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Dell, HP back Microsoft in Word legal battle

Complain of 'heavy burdens' if Oct. 10 injunction not repealed, plead for four more months to swap out or dump Office

August 28, 2009 06:56 AM ET

Computerworld - Dell Inc. and Hewlett-Packard Co., the world's two largest computer makers, have sided with Microsoft in its appeal of a ban that would block Word sales in the U.S.

The two companies warned that the injunction would ripple through the PC ecosystem, and they said that without more time to test any Microsoft tweaks, users might lose data.

Dell and HP filed nearly identical amicus curiae, or "friend of the court," briefs earlier this week with the Court of Appeals for the Federal Circuit, which is considering Microsoft's request to overturn a Texas court's verdict and quash the injunction that prohibits Microsoft from selling current versions of Word 2003 and Word 2007 after Oct. 10.

Both companies asked the three-judge panel to block the injunction or, failing that, to extend the deadline by four months. "At a minimum, should the injunction be affirmed following the Court's scheduled hearing on Sept. 23, 2009, Hewlett-Packard respectfully requests that the injunction not take effect until 120 days after this Court's decision," HP's brief read.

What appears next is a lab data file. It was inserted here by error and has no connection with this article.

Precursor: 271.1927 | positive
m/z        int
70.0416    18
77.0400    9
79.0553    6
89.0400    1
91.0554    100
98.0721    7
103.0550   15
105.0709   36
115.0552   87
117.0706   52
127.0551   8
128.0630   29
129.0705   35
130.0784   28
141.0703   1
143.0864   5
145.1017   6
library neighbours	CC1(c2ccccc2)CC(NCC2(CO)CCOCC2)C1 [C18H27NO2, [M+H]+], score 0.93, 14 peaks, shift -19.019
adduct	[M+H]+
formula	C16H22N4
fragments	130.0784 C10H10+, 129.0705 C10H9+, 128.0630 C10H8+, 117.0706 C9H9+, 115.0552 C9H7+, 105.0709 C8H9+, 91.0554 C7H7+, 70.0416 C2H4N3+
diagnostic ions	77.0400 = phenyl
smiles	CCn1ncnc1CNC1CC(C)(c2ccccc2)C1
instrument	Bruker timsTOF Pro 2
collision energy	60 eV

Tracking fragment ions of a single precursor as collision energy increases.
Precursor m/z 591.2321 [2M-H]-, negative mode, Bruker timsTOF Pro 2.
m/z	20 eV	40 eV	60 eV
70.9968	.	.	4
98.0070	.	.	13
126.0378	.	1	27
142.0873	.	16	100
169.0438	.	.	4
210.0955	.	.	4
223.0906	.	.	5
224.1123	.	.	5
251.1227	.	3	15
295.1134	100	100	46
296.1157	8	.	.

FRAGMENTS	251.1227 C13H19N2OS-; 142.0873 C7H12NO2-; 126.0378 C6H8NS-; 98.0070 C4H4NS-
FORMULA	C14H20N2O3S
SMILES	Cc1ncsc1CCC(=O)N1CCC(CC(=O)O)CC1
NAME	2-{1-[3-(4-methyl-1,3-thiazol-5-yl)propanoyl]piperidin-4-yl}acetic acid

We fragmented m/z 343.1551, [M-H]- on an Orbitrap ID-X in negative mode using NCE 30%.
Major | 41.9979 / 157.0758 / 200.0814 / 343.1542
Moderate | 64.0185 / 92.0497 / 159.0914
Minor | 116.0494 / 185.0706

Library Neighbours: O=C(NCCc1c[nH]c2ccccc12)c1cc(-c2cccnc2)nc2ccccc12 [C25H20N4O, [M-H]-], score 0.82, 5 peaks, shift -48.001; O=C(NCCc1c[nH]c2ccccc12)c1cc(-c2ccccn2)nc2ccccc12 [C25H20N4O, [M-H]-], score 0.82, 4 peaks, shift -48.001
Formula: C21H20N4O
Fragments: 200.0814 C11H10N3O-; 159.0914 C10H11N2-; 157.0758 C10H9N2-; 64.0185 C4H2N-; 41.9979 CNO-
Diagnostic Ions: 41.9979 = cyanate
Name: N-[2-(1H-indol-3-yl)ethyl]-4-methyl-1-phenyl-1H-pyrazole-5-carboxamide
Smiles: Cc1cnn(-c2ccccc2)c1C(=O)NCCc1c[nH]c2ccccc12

The computer manufacturers said that if Microsoft were forced to modify Word 2003 and Word 2007 to comply with the injunction, they would likewise be required to change the software they factory-install on their new PCs. Many new computers, for example, come with Microsoft's Office or a trial version of the productivity suite.

"If Microsoft is required to ship a revised version of Word in Dell's computers, the change would need to be made to Dell's [disk] images," the Round Rock, Texas-based PC vendor's lawyers said, referring to the disk images used by computer makers to prep new PCs' hard drives. "Making such a change would require extensive time- and resource-consuming retesting."

Dell and HP have waded into a case that's more than two years old. In 2007, Toronto, Ontario-based software developer i4i Inc. charged Microsoft with infringing on its patent for creating custom XML documents. Last May, a federal jury in Texas found Microsoft guilty and awarded it $200 million in damages. Two weeks ago, U.S. District Court Judge Leonard Davis, who oversaw the case, tacked on another $90 million in damages and interest and blocked Microsoft from selling Word in its current form.

The salient point for Dell and HP is the injunction Davis slapped on Microsoft.

The two companies told the judges that because the ban would not only harm their sales, but also affect the public, the injunction should be set aside. "The District Court's injunction thus will impose heavy burdens on Dell, and will also adversely impact the public interest," said Dell's brief. "The court should consider these factors in weighing the equities relevant to Microsoft's motion to stay the injunction."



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